Speech of Fatih Ates

Speech of Fatih Ates

and upon receiving the Humanitarian Hero Award from the Beyond Genocide Campaign for his support of the Yezidis and those Struggling for Freedom and Dignity.

August 29, 2017


Good Evening, Esselamu Aleykum, Peace and Blessings Upon all of Us

Thank you for this meaningful event, and many thanks to organizers, to supporters and Peninsula Sinai Congregation to host this event. Special thanks to Rabbi Pam Frydman and Rev Will McGarvey and Sister Maha.

It is a privilege for me to receive a Humanitarian Hero reward tonight; I am so honored and humbled. It is also a great honor for me to stand side by side with dear Marvin and Victor.

As an American Muslim, I am here today to show our sincere support to the Yazidi community.

I want it to share a story with you. About two years ago, we hosted a 7th grade student group in our Peninsula Center. Because their history class includes the Islamic faith and civilization, their teacher brought them to us for an educational presentation. I started my presentation with a question that is “When you heard Islam or Muslim, what is the first thing that comes to your mind”. After 5 seconds of silence, a kid raised his voice and said “Terrorist”. It was a quite shocking moment for me and at the same time, that kid reminds me of two things;

  • as Muslims, we have a crucial responsibility to join hands with fellow human beings to save our world from the cancer of violent extremism,
  • as Muslims, we have a special responsibility to help repair the tarnished image of our faith of Islam.

That is why condemning extremism and terrorism is necessary and correct. However, that is not satisfactory/sufficient for me and for many others.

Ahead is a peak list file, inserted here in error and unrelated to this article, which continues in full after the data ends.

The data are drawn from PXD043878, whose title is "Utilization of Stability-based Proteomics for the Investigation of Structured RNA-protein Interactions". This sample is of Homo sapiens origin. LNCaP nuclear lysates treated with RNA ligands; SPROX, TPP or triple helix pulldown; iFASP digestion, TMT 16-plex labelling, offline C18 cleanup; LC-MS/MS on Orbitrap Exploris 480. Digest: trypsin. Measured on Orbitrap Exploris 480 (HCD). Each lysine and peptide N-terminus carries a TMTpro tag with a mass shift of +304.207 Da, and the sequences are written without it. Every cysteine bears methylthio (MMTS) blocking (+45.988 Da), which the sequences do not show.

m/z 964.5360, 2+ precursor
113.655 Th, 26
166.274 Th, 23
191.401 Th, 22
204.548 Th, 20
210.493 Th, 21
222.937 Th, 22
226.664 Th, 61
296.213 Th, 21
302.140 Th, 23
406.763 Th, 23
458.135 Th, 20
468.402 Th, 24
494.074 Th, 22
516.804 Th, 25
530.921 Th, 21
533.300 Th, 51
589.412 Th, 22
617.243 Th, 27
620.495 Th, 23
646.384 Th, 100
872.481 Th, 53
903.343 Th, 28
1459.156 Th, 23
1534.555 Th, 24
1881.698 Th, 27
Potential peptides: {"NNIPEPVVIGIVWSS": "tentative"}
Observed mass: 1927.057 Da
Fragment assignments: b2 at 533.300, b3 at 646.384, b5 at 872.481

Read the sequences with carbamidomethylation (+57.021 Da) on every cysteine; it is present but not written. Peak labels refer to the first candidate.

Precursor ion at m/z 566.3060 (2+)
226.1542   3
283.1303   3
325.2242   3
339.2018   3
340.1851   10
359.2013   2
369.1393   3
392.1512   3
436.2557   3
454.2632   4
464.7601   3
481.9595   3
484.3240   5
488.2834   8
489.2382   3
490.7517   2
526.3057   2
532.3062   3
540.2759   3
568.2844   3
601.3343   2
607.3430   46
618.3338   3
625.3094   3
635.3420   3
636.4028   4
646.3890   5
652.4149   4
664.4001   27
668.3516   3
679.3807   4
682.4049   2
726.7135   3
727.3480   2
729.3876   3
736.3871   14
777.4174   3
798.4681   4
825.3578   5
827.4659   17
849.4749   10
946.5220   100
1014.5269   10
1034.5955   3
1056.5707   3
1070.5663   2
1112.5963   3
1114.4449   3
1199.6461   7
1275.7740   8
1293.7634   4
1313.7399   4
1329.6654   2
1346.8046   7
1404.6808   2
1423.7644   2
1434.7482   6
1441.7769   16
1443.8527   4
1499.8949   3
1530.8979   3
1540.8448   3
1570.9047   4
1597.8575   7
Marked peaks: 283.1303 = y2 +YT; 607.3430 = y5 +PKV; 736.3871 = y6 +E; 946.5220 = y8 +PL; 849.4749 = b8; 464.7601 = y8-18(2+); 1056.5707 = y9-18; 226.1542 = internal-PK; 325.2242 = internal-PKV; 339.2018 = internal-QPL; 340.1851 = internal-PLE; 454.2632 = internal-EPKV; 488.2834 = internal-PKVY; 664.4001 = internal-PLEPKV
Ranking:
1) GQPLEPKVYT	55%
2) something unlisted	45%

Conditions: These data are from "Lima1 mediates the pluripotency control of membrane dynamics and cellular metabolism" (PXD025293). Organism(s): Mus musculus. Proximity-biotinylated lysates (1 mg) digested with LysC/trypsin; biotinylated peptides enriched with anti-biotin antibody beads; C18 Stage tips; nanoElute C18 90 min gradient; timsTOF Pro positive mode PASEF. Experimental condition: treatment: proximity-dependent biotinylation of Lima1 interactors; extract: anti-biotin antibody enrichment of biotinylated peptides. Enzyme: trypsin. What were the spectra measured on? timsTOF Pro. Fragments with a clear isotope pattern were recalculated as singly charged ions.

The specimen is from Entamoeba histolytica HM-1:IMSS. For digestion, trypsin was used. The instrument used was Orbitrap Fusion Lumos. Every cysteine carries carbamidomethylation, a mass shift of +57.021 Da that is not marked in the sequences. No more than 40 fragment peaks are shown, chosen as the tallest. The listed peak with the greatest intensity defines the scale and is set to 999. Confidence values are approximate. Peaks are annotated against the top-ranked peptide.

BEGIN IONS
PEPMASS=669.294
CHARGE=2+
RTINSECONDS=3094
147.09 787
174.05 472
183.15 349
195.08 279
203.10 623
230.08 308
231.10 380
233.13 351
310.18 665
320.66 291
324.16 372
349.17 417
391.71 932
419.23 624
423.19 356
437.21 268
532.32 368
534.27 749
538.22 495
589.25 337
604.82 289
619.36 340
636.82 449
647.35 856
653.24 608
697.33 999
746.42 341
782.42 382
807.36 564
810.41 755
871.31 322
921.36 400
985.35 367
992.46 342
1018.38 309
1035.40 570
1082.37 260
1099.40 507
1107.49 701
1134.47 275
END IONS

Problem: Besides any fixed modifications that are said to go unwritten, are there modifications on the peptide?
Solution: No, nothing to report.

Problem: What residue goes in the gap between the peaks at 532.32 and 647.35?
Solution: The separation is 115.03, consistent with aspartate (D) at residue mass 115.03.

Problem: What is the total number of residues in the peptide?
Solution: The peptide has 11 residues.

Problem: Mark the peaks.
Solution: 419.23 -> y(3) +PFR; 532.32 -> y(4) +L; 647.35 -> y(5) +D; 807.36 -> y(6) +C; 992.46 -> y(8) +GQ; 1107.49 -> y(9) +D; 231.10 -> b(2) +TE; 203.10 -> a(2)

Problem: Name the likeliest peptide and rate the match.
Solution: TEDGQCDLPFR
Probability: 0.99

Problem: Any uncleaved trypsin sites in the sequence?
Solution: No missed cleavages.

That is why I have committed myself to interfaith dialogue activities, community engagement and humanitarian aid projects in the last 12 years in West Coast states.

At this point, I have to mention and appreciate to Mr. Fethullah Gulen who is a well known Turkish-Islamic scholar and peace activist who lives in Pennsylvania. His teachings have a lot of influence from Islamic Sufism, and his movement is a transnational social movement that is called the Hizmet movement, which means service in Turkish. With Mr Gulen’s thoughts and inspiration, thousands of educators, business people and academicians are mobilized to open schools, humanitarian aid organizations and interfaith dialogue institutions around the globe. The followers of the Hizmet movement actively work in almost all countries of the World, except now in Turkey, where it was started. Unfortunately, the current government has turned Turkey into chaos, where corruption, oppression, dictatorship and the violation of human rights have been taken to unprecedented levels. Thousands of schools and dormitories, and hundreds of universities and media outlets, most of which belong to the Hizmet movement were shut down. Thousands of people, including teachers, academics, journalists, judges, prosecutors, and housewives with their babies have been imprisoned. As of today, more than 17,000 women and more than 670 babies were reported to reside within the cells.

I pray, the Merciful to lead us all into a world of mutual respect and peace. I invite everybody to join together in this prayer.

Thank you…